New to the Hackaday Store today is the Bulbdial Clock by Evil Mad Scientist Laboratories. I’ve had my eye on this kit for years and finally pulled the trigger after visiting [Lenore] and [Windell] at their shop a few weeks back. Assembling the beautifully-engineered kit was a delight, and I have a handful of hacks I’d like to try out — some of which I mentioned in the product description.
Free shipping based on order price
We always listen to what the Hackaday community has to say. After receiving several requests for better international shipping prices we came up with a way to ease the pain for orders no matter where they are headed. All domestic orders totaling $25 or more now receive free shipping. All international orders totaling $50 or more now receive free shipping.
Is there anything else you’d like to see different about the store? How about a hackable product you think we should stock? We’re listening via the store contact form.
I’ve been a huge fan of EMSL for quite some time now, and my recent field trip proved that it has earned the name Evil Mad Scientist Laboratories for a good reason. For instance, look at the reflection in the glass near the bottom and you’ll glimpse the hearse that [Lenore] and [Windell] have sitting in front of the shop. But stop at the threshold, inside there are delights that ate up a couple of hours without me even noticing. And they thought they were going to get work done that day.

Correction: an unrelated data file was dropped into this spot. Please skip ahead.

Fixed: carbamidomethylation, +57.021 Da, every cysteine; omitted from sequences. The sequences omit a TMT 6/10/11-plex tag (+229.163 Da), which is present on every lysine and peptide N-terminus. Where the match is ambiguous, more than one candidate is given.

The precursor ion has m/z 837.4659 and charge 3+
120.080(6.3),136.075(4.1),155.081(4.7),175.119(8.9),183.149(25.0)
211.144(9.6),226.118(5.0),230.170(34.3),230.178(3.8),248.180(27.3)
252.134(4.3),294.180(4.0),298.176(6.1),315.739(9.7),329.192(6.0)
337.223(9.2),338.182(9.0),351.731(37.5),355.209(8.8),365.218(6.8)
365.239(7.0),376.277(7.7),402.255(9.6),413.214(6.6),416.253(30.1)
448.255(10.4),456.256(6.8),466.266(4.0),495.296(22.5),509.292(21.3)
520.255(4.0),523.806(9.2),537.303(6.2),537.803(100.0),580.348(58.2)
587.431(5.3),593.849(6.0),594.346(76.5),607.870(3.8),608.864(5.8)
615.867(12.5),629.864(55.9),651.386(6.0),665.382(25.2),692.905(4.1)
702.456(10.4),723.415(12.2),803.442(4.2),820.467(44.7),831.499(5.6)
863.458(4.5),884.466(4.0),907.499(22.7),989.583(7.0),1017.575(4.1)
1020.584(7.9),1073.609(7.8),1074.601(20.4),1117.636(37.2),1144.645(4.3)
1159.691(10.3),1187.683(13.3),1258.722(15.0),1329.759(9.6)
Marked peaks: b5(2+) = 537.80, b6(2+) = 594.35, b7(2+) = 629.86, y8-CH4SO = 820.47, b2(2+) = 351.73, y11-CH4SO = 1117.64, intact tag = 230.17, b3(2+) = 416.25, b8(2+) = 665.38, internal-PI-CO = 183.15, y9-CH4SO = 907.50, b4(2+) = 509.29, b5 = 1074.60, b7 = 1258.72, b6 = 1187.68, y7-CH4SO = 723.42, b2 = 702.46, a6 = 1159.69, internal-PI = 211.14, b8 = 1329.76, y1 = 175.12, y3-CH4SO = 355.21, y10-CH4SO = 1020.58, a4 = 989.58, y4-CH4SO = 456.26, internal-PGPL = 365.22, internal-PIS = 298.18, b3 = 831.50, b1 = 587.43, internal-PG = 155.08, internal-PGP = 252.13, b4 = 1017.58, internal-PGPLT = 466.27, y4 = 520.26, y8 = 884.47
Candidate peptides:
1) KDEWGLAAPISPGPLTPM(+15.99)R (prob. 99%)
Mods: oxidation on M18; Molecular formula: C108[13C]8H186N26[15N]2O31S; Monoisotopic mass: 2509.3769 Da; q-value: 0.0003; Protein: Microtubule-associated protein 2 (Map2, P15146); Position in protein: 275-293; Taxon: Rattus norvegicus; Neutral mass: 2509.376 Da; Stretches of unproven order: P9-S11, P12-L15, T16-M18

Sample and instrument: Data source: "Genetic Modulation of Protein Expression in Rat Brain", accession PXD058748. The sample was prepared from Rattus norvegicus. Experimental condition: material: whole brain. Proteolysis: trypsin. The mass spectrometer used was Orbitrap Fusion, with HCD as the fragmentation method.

Don’t judge me by my appearance. This is late afternoon on a summer Saturday in Sunnyvale. Why does that matter? Obviously summer Saturdays in Silicon Valley always start with the Electronics Swap Meet and Engineer’s breakfast! That was a ton of fun but if you’re doing it right it’s also a bit tiring. No worries, a shot of excitement came over me as soon as I walked in that front door.
Continue reading “Trek to Evil Mad Scientist Laboratories”
After a hard Saturday at World Maker Faire, some of the best and brightest in the Hacker/Maker community descended on The Holiday Inn for “Bring A Hack”. Created by [Jeri Ellsworth] several years ago at the Bay Area Maker Faire, Bring A Hack (BAH) is an informal gathering. Sometimes a dinner, sometimes a group getting together at a local bar, BAH is has just one rule: You have to bring a hack!
[Sophi Kravitz] has become the unofficial event organizer for BAH in New York. This year she did a bit of live hacking, as she converted her Wobble Wonder headgear from wired to wireless control.
[Chris Gammell] brought his original Bench BudEE from Contextual Electronics. He showed off a few of his board customizations, including making a TSSOP part fit on the wrong footprint.
[Windell and Lenore] from Evil Mad Scientist Laboratories brought a few hacks along. They picked up an old Radio Shack music player chip at the Electronics Flea Market and built it up on a breadboard. Also on display was their new EggBot Pro. The Pro is a beautifully machined version of the eggbot. Everything is built strong to withstand the sort of duty an EggBot would see at a hackerspace or public library. [Windell] was full of surprises, as he also gave everyone chunks of Sal Ammoniac, which is a great way to bring the tin back to a tired soldering iron tip. The hack was that he found his Sal Ammoniac at a local Indian grocery in the Bay Area. Check out [Windell’s] blog entry for more information.
[Cal Howard] brought his DIY VR goggles. [Cal] converted a Kindle Fire into an Oculus Rift style head mounted display by adding a couple of magnifying lenses, some bamboo kebab sticks to hold the lenses in place. Judicious use of cardboard and duct tape completed the project. His current hurdle is getting past the Fire’s lack of an accelerometer. [Cal] planned to spend Sunday at Maker Faire adding one of his own!